But Westminster, minus a bit of corruption and vested interest, is just a sort of clearing house for the political positions of all the voters. Being ‘in opposition to Westminster’ is a classic case of shooting the messenger. If your position is not represented in Westminster it’s because others have outvoted you. The problem with Scotland is that Westminster gives us a distorted picture of ourselves. We vote Labour and SNP at least partly because it benefits Scotland to do so. Labour look after Scotland in return for their block vote. This leads people in Scotland to think they’re more communitarian than people elsewhere in the UK. They aren’t, they’re just a bit more insecure and self deluded. The political landscape in iScotland would end up being same as elsewhere in UK, only it would be a much poorer country. Etc etc.

        • Pacificweather

          You have hit the nail on the head. The electorate is displeased because they out voted the government and it didn’t go away as it does in Scotland. 58% of the votes were not for Margaret Thatcher in 1979 or for Tony Blair in 1997. The electorate were so disillusion with Mrs T in 1983 that she lost 2% of the vote. Despite that she gained 52 seats. 64% of those who voted did not want Tony Blair as Prime Minister in 2005 but that gave him a 66 seat majority. The last time a party got more than 50% of the votes was in 1931. Why wouldn’t politians despise an electorate that tolerates its majority will being ignored.

          • Douglas Gibb

            If you’re a proponent of PR I’m right with you, I’ve been saying it for years. First past the post is a relic of more tribal days gone by. I think the problem is more that FPTP leads people to despise themselves, ie your individual vote is totally meaningless and you’re often left with the option of voting tactically – you can’t just vote for what you believe. The current madness in Scotland is because people realise they finally have a vote which will actually have an effect on the world and the power is going to their heads. They’re going to use it even if it means destroying their own country.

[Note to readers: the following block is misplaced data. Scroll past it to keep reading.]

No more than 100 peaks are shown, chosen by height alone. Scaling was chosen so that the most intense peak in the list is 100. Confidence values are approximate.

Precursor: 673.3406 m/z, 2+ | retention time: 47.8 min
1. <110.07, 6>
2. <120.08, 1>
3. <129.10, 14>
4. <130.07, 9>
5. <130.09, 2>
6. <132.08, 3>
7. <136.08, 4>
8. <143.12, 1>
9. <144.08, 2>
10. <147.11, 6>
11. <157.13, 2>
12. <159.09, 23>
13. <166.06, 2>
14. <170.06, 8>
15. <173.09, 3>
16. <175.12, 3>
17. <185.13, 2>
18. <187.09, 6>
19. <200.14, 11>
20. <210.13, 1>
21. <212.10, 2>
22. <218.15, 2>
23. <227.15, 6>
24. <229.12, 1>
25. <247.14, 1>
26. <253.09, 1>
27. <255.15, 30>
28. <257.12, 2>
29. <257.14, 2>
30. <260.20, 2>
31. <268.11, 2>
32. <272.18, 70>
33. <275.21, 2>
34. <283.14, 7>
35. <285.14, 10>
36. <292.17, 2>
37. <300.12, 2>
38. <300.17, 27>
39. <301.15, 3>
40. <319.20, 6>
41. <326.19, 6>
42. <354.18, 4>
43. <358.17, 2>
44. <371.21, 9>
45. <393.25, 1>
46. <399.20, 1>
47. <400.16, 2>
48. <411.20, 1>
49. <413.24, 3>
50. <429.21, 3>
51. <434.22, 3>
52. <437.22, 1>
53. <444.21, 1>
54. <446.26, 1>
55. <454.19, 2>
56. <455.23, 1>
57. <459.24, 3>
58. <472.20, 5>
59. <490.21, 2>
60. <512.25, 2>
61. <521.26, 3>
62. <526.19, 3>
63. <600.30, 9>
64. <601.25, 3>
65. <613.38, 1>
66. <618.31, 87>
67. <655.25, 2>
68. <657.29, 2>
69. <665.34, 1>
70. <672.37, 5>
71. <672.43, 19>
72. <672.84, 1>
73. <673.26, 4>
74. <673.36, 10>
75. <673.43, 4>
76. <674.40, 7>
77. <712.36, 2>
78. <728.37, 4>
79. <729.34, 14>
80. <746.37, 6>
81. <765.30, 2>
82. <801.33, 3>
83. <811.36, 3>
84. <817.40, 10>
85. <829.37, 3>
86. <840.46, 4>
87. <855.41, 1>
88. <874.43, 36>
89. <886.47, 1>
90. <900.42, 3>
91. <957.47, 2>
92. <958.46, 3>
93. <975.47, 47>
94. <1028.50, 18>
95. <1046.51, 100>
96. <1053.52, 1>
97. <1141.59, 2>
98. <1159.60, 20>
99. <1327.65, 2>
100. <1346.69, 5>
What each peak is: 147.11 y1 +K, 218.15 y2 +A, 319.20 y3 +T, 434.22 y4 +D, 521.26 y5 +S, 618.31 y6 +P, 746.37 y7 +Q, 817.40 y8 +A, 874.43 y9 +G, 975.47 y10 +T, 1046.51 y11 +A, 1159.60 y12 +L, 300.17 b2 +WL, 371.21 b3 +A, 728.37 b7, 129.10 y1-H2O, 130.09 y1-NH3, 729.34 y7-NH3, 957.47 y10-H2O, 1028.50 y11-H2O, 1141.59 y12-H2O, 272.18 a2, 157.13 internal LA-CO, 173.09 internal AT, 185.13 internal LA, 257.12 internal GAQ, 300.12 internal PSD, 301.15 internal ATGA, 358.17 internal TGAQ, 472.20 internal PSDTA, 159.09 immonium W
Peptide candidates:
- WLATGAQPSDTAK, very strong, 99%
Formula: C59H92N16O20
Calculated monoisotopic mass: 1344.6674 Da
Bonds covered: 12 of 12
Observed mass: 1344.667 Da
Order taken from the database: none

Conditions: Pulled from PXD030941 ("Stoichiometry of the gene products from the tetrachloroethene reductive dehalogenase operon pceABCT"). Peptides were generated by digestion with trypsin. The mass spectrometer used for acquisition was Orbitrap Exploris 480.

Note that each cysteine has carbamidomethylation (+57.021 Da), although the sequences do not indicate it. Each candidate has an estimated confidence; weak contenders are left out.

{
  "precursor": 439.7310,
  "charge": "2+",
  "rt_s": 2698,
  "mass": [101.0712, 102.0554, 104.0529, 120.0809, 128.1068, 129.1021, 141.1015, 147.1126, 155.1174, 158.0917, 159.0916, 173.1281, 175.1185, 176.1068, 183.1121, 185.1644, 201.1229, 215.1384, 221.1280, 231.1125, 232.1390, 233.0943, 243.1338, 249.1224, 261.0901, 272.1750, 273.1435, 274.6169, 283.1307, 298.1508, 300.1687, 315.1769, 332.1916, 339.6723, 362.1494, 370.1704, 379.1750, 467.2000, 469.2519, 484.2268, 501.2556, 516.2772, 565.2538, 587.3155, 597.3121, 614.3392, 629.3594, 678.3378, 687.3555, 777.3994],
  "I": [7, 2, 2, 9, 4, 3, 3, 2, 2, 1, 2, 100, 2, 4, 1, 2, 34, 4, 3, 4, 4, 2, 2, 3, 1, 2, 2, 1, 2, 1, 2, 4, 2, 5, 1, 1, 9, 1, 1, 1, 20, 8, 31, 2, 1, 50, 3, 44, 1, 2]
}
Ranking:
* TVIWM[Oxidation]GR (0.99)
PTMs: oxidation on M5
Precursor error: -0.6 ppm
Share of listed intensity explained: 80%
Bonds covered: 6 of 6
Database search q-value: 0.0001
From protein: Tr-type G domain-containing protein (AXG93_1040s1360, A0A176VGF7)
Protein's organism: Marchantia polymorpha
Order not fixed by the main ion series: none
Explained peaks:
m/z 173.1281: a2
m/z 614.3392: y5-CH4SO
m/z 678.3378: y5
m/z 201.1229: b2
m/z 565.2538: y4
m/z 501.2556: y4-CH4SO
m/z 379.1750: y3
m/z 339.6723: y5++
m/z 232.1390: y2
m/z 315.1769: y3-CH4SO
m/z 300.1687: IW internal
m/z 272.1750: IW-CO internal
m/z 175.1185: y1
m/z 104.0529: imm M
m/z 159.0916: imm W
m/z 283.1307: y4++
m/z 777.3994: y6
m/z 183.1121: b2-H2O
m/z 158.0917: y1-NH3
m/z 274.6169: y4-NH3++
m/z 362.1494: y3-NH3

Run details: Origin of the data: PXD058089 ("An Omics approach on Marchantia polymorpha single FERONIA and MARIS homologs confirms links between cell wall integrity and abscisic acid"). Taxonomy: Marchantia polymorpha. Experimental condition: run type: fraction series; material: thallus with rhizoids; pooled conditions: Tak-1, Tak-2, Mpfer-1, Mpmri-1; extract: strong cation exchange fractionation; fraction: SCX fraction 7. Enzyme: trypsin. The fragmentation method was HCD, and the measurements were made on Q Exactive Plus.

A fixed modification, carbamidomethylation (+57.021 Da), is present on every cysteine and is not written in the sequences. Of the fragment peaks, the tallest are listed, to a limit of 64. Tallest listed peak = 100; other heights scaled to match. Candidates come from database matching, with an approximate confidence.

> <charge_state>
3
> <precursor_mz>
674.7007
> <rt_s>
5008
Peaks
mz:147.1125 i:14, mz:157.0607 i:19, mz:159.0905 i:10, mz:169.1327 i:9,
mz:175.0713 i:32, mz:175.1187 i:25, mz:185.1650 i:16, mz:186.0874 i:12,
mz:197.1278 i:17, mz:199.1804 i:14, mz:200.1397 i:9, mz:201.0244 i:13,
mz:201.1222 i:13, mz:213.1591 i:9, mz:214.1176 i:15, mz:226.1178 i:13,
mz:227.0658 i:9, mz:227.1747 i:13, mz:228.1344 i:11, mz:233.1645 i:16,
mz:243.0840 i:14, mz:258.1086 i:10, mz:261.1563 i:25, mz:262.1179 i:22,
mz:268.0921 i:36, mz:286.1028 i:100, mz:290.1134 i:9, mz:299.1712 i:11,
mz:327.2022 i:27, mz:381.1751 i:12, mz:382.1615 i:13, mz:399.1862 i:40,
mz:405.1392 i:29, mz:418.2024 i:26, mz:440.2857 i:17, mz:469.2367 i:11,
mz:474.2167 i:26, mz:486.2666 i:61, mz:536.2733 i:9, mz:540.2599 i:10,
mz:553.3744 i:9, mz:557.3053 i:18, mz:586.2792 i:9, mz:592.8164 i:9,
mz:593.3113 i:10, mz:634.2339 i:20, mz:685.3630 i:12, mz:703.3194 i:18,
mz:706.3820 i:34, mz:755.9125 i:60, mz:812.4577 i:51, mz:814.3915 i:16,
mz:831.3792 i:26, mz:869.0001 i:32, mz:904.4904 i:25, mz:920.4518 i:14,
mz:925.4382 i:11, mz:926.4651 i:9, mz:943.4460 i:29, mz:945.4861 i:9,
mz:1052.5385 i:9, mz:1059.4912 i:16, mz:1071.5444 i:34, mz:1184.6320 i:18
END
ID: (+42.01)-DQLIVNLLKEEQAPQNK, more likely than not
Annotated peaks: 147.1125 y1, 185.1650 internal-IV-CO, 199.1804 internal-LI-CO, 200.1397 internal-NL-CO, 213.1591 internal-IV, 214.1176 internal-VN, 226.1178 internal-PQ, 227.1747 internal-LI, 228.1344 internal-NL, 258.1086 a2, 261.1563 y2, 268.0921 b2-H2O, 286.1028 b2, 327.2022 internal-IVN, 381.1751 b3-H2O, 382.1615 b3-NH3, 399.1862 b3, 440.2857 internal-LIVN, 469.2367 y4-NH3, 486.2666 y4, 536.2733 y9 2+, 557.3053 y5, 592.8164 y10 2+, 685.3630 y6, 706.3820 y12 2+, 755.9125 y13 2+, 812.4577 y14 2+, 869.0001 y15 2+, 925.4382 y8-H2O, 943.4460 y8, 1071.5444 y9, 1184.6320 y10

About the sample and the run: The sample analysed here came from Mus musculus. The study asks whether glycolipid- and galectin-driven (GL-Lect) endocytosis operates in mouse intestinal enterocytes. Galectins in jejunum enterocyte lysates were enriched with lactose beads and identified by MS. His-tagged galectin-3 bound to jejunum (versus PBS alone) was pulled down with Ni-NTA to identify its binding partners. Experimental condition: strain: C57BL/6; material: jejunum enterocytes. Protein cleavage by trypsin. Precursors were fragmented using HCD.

• Pacificweather

              It would be crazy to have a vote for a real more local democracy and not to use it. Remember this is only a vote for negotiations to start. In 2016 there will have to be a vote to bring them to a close (or they could go on for years) and that vote (unlike this vote for power) will be a vote to dissolve the act of union or accept home rule within the union as negotiated by both governments. Your fear of the consequences is somewhat premature.

              • Douglas Gibb

                Oh well that’s fine then.

  • Kitty MLB

    Oh yes they will, babycakes.And try telling our little Celtic warriors
    Dreaming of the romanticism of independence..being released from the shackles of England that they are still English..Do slaves
    ask for their shackles to be loosened or removed.
    No they cannot think they’re entitled to special treatment as a
    ‘distant’ relative. We may want to build a new wall., I think.

    • telemachus

      If they vote yes, I agree a wall
      *
      And then punishment
      Punishment in particular for delivering hegemony of England to the hated Conservative Party
      *
      On reflection, ongoing Salmond will be punishment enough

      • Wessex Man

        grow up d******* S****!

      • Colonel Mustard

        “…an inability to understand the deep desire of humankind to interact to the betterment of his brothers”

        In this case the deep desire to punish someone for merely facilitating the imaginary progress of a political party you despise.

        Very caring. Very reasonable.

        You hypocritical uber-buffoon.

      • Erictheowl

        Do you know, Tele, this is a momentous day. I actually agree with you, at least in part. Long before the days of Holyrood, I met the now First Haggis in Abercromby Place in Edinburgh and came away with a profound sense of unease, even then.

        A people who fall for the bluster and transparent mendacity of this dreadful little man and his equally horrible cohorts probably deserve everything they get. The problem will be for the large number who will not vote for this monumental vanity project.

        • Damaris Tighe

          “I actually agree with you”: Eric … how could you!

          • Erictheowl

            Difficult, I admit, but credit where it’s due. Even a stopped clock is (usually) right twice a day!

            • Damaris Tighe

              Nice to meet you. I seem to encounter you a lot on the upvote list!